Aladdin and Other Tales from the Arabian Nights

Illustrated by W. Heath Robinson

Author Anonymous
Illustrated by W. Heath Robinson
Look inside
For the past two hundred years, Western readers, young and old alike, have been transported to the fabulous Orient by means of these remarkable stories, in which the everyday mingles on an equal footing with the uncanny and the miraculous. Accompanying the text are illustrations by W. Heath Robinson, which are themselves miracles of visual and imaginative sympathy.
William Heath Robinson (1872-1944) was the youngest of the three artist sons of a wood engraver. Born in Hornsey Rise, north London, he studied at Islington School of Art and briefly at the Royal Academy Schools. His grandfather, Thomas Robinson, had been a bookbinder working in Newcastle for the famous wood engraver, Thomas Bewick, and subsequently took up engraving and illustrating himself. It is not surprising, therefore, that all three brothers – Thomas, Charles and William – became book and magazine illustrators. William was still in his twenties when he was commissioned, with other young artists – Helen Stratton, A.D. McCormick, A. L. Davis and A. E. Norbury – to illustrate a collection of stories from The Arabian Nights, published in 1899. William's contribution was by far the largest and the best, demonstrating the beauty of line and composition that characterized his illustrations for other literary classics. But now he is chiefly remembered for his humorous drawings and the weird contraptions that gave his name to the English language for any mechanical device 'absurdly complicated in design and having a simple function'. At the Memorial Exhibition after his death, one of his few peers in comic drawing, Nicolas Bentley, compared him to Leonardo da Vinci, claiming that Heath Robinson 'had the advantage of Leonardo, in that some of his inventions did at least look as if they might have worked'. View titles by W. Heath Robinson

About

For the past two hundred years, Western readers, young and old alike, have been transported to the fabulous Orient by means of these remarkable stories, in which the everyday mingles on an equal footing with the uncanny and the miraculous. Accompanying the text are illustrations by W. Heath Robinson, which are themselves miracles of visual and imaginative sympathy.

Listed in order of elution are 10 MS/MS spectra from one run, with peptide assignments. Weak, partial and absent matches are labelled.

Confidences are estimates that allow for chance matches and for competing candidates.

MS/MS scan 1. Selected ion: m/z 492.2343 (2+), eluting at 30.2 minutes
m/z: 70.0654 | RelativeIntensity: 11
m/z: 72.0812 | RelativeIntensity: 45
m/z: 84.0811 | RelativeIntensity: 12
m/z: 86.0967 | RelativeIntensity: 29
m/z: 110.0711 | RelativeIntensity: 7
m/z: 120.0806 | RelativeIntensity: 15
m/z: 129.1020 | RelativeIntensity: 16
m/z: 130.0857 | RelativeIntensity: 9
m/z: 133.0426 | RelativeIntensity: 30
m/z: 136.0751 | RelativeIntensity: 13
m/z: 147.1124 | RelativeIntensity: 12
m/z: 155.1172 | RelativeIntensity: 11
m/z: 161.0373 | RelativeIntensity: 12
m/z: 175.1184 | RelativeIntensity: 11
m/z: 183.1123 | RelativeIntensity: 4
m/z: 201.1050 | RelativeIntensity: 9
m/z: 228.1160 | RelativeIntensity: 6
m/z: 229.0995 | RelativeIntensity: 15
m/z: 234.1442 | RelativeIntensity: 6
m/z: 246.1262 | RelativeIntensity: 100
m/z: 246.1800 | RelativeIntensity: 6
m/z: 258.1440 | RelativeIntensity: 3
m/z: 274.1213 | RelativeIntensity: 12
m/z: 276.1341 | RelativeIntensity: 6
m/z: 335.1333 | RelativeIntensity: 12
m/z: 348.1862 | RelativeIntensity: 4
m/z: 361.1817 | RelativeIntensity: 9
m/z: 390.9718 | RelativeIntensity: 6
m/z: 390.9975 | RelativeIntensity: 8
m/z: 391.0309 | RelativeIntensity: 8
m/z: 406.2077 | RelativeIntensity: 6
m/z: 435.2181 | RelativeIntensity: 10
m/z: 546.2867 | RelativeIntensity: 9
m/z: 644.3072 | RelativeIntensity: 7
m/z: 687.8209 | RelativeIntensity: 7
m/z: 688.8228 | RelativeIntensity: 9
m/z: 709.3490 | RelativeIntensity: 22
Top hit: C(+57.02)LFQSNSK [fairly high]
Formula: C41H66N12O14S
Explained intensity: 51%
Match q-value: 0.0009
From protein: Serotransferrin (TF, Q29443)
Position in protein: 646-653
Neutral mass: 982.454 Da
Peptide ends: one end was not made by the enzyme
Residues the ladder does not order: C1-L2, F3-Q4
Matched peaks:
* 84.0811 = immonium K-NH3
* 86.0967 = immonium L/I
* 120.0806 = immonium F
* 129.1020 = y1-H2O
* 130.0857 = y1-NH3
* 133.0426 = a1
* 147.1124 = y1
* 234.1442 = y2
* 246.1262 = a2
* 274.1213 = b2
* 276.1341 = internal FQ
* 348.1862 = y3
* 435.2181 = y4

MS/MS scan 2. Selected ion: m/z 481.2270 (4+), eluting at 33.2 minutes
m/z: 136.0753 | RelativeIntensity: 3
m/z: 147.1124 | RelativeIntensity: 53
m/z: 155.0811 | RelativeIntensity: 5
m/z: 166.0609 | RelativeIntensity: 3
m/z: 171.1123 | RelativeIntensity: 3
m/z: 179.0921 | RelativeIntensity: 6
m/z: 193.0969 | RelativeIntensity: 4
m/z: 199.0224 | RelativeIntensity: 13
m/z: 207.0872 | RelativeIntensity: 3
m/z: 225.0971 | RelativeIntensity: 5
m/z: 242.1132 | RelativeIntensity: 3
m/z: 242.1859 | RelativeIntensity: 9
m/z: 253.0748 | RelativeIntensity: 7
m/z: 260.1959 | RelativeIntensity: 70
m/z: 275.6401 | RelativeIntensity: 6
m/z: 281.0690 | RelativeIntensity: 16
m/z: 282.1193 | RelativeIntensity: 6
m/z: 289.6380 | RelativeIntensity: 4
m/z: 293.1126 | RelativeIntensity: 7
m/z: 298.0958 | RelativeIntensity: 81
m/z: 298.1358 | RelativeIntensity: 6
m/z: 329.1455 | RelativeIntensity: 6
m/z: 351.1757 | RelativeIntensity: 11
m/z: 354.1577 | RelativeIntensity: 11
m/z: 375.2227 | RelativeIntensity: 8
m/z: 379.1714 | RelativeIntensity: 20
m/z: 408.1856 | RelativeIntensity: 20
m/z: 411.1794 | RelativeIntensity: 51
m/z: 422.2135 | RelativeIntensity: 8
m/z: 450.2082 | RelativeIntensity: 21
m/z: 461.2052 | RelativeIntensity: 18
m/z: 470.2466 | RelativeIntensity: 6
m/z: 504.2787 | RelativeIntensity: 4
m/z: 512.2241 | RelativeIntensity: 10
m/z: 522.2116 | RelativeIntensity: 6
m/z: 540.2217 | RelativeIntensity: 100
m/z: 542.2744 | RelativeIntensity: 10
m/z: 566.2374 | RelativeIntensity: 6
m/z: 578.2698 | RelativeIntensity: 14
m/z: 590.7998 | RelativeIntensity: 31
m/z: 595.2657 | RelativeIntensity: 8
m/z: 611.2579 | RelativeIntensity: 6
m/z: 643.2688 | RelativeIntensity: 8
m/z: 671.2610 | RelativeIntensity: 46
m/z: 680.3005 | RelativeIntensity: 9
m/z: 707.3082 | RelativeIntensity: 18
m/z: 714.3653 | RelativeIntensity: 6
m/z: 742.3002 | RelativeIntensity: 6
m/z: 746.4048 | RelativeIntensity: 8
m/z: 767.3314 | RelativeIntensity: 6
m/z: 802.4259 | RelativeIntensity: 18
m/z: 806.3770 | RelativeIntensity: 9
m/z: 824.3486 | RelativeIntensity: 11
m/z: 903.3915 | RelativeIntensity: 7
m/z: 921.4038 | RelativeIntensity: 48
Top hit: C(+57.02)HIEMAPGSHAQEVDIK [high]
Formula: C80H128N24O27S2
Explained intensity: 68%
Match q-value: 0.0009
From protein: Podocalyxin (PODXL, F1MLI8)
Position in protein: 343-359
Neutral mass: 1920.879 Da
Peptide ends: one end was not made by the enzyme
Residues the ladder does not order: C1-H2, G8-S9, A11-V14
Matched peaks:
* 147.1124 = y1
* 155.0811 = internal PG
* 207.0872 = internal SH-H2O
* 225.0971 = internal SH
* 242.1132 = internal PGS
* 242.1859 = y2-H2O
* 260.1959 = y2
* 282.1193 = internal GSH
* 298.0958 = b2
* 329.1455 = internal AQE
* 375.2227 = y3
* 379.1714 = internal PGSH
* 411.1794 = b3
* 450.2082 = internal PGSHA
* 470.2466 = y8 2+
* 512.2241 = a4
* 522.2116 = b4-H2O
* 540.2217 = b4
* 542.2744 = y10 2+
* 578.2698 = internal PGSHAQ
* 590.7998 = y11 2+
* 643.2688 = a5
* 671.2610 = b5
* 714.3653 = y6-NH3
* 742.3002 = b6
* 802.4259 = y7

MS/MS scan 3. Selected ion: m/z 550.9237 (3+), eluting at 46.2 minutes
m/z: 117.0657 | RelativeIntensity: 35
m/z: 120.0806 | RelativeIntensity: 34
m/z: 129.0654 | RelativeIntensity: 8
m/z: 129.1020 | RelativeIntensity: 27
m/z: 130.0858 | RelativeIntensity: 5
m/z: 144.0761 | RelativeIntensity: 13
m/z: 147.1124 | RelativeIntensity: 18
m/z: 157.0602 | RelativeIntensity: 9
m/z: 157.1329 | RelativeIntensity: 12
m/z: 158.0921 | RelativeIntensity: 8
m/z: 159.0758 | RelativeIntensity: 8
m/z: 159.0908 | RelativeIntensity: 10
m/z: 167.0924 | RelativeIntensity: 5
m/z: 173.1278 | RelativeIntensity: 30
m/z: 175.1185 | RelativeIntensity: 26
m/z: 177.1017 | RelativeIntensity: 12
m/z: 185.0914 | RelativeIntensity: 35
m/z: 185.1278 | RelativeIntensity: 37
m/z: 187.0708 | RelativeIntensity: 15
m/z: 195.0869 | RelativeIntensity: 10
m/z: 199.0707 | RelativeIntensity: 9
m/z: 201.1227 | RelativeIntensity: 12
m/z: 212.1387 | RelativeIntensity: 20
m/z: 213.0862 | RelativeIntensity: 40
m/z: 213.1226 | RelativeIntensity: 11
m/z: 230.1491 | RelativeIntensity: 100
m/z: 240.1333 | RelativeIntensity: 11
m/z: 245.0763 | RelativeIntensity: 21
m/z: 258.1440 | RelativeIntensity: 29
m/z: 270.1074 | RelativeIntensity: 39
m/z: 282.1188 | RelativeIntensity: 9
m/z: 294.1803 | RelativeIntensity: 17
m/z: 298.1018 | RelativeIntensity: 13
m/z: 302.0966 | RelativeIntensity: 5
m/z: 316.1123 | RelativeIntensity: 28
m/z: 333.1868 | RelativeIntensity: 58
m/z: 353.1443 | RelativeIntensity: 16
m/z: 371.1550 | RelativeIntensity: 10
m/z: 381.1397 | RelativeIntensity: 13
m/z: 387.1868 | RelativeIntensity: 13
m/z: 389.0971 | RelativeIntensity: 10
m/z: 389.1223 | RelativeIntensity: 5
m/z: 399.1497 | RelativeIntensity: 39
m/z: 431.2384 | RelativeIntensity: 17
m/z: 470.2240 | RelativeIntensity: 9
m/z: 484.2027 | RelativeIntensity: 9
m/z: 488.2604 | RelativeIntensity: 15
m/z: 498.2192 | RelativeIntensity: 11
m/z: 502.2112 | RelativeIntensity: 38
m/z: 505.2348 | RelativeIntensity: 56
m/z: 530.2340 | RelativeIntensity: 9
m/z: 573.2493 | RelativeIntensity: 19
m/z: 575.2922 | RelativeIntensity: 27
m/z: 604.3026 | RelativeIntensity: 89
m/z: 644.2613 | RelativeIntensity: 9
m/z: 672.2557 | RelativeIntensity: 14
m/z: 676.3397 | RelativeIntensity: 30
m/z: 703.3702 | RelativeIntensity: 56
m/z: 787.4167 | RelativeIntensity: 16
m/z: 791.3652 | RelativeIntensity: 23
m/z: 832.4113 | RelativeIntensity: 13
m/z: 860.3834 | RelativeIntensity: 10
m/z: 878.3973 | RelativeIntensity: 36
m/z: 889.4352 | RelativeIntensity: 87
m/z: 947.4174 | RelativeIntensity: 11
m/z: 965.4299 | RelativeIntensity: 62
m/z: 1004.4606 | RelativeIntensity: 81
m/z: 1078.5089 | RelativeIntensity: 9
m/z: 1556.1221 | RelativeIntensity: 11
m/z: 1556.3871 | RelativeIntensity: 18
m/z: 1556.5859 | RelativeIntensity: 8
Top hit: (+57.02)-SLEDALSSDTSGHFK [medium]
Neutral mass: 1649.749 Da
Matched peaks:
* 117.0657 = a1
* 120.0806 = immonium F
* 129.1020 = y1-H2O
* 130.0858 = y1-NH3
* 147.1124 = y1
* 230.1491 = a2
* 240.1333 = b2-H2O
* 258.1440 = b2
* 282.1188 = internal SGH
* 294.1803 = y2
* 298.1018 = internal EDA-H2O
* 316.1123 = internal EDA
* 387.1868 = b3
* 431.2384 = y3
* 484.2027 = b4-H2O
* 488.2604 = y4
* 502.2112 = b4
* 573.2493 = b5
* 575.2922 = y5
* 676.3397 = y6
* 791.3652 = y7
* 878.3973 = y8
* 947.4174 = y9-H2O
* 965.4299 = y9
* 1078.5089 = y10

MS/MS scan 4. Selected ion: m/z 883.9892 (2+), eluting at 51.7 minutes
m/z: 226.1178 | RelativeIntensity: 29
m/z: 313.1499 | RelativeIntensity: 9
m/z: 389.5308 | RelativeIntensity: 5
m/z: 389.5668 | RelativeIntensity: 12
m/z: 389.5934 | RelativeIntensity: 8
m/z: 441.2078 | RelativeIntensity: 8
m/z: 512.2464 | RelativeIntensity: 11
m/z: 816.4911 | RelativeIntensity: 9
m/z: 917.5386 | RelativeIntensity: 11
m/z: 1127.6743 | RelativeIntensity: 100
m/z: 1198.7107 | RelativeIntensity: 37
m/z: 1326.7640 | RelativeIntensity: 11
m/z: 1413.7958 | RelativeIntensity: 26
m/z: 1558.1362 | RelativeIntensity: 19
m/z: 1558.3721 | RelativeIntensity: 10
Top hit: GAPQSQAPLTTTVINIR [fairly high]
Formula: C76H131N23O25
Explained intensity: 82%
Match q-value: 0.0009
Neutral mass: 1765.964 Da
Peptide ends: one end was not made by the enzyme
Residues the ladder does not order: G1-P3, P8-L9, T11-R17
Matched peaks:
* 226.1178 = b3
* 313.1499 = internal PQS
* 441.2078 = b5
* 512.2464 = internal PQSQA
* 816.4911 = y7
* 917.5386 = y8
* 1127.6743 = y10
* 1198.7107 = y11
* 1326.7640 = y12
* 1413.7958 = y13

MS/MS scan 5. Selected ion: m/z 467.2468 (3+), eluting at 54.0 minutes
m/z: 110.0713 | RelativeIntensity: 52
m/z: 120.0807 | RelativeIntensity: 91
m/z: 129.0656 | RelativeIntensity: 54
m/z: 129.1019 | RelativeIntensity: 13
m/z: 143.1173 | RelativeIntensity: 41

Author

William Heath Robinson (1872-1944) was the youngest of the three artist sons of a wood engraver. Born in Hornsey Rise, north London, he studied at Islington School of Art and briefly at the Royal Academy Schools. His grandfather, Thomas Robinson, had been a bookbinder working in Newcastle for the famous wood engraver, Thomas Bewick, and subsequently took up engraving and illustrating himself. It is not surprising, therefore, that all three brothers – Thomas, Charles and William – became book and magazine illustrators. William was still in his twenties when he was commissioned, with other young artists – Helen Stratton, A.D. McCormick, A. L. Davis and A. E. Norbury – to illustrate a collection of stories from The Arabian Nights, published in 1899. William's contribution was by far the largest and the best, demonstrating the beauty of line and composition that characterized his illustrations for other literary classics. But now he is chiefly remembered for his humorous drawings and the weird contraptions that gave his name to the English language for any mechanical device 'absurdly complicated in design and having a simple function'. At the Memorial Exhibition after his death, one of his few peers in comic drawing, Nicolas Bentley, compared him to Leonardo da Vinci, claiming that Heath Robinson 'had the advantage of Leonardo, in that some of his inventions did at least look as if they might have worked'. View titles by W. Heath Robinson

Books for LGBTQIA+ Pride Month

In June we celebrate Pride Month, which honors the 1969 Stonewall riots in Manhattan and highlights the accomplishments of those in the Lesbian, Gay, Bisexual, Transgender, Queer, Intersex, and Asexual + (LGBTQIA+) community, while recognizing the ongoing struggles faced by many across the world who wish to live as their most authentic selves. Here is

Read more

PRH Education High School Collections

All reading communities should contain protected time for the sake of reading. Independent reading practices emphasize the process of making meaning through reading, not an end product. The school culture (teachers, administration, etc.) should affirm this daily practice time as inherently important instructional time for all readers. (NCTE, 2019)   The Penguin Random House High

Read more

PRH Education Translanguaging Collections

Translanguaging is a communicative practice of bilinguals and multilinguals, that is, it is a practice whereby bilinguals and multilinguals use their entire linguistic repertoire to communicate and make meaning (García, 2009; García, Ibarra Johnson, & Seltzer, 2017)   It is through that lens that we have partnered with teacher educators and bilingual education experts, Drs.

Read more

PRH Education Classroom Libraries

“Books are a students’ passport to entering and actively participating in a global society with the empathy, compassion, and knowledge it takes to become the problem solvers the world needs.” –Laura Robb   Research shows that reading and literacy directly impacts students’ academic success and personal growth. To help promote the importance of daily independent

Read more